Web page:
Data collection

The data collection and registration of information about the child and his parents, toys and play took the form of a short interview or introduction and completion of a comprehensive questionnaire.

The questionnaire was prepared so that it was clear, precise and easy for the parents to understand. The layout was deliberately chosen so that the questionnaire did not look too “professional” or daunting.

The questionnaire had neither codes in the margin nor codes columns. The respondents simply had put a cross against their answers to the closed questions. They had four weeks to do this.

The respondents were welcome to enclose children’s drawings, poems, stories and photographs if these were the source of inspiration for their responses. The material would also be used as documentation in connection with discussions of the research results.

The assistants or interviewers were all volunteers, either trained in child welfare, teachers or student teachers. They participated in the data collection after thorough instruction (in the form of a training course or instructive lecture) about the objectives of and thoughts behind the research.

Motivating the parents to participate was achieved by talking to them (sometimes in their own homes). There was a short interview with the child and parents together and the parents were instructed how to complete the questionnaire. This interview was best restricted to less than 30 minutes’ duration.

The idea of involving the mother/father in the research was to ensure that there was someone on hand to check the child’s answers and to create an opportunity for letting Mum/Dad become equal partners with the child in answering the questionnaire about toys and play. Children don’t look for any underlying objectives. They just want to give “correct” answers and are often inconsistent relative to previous responses. In most cases, the children and their parents knew the interviewer as this person was a family member, a neighbour or the child’s own teacher.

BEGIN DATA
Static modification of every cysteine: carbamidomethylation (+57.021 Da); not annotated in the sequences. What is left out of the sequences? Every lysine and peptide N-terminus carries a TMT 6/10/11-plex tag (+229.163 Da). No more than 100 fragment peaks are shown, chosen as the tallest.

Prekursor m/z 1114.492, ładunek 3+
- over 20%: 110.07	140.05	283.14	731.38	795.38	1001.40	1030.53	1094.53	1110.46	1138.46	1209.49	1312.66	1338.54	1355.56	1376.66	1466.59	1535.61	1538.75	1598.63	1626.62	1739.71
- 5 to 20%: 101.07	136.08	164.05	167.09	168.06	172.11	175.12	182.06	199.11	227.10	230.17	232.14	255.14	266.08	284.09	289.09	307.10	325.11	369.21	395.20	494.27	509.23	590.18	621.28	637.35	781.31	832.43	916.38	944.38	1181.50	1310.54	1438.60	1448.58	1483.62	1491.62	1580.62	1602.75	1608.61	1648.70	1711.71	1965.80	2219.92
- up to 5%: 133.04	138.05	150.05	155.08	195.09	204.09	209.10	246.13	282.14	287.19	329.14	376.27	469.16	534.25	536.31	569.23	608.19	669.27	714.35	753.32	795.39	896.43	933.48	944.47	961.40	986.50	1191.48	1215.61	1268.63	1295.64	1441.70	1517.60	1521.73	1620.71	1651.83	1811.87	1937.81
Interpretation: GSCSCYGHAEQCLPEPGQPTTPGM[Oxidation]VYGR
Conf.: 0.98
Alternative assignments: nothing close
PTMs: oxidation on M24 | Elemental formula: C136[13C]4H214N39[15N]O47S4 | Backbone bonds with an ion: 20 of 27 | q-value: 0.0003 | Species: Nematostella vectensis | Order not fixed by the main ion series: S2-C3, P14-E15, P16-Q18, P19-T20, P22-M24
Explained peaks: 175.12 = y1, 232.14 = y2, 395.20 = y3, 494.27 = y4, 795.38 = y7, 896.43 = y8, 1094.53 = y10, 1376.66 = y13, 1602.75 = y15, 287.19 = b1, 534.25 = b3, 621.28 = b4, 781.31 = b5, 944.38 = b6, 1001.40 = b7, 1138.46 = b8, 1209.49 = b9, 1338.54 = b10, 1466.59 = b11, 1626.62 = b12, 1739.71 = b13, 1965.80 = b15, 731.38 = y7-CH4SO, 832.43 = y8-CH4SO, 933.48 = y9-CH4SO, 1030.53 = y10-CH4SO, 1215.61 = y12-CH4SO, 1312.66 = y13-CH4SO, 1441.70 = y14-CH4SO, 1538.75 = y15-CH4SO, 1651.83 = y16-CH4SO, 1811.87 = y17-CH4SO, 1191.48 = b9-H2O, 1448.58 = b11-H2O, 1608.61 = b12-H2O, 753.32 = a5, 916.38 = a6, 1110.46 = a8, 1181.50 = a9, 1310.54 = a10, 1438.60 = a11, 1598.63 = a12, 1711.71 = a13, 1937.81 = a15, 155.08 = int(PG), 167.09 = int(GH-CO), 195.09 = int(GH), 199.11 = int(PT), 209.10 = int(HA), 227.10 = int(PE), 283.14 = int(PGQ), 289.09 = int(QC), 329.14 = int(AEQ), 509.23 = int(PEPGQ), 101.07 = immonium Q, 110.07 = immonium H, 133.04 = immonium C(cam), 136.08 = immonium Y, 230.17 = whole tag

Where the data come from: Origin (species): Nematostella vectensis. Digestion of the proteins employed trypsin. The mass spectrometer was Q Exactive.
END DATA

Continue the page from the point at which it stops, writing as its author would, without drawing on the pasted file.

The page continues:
In the case of younger children, if the interview took the form of a conversation where the child showed the interviewer around the playroom and presented his toys, this was motivating and helpful. The child himself often started by demonstrating how a toy worked or how he played with it.

For the older children, greater linguistic fluency was significant and, based on their school experience, the children tried to give “correct” answers.

In these situations, parental participation was therefore excellent. The aim of many of the questions was to register parents’ attitudes via their answers. The questionnaire was therefore left in the hands of the parents for several weeks so that they had plenty of time to talk about the research and write explanations and answers to the half-open questions before it had to be submitted/returned and subjected to the checking procedure.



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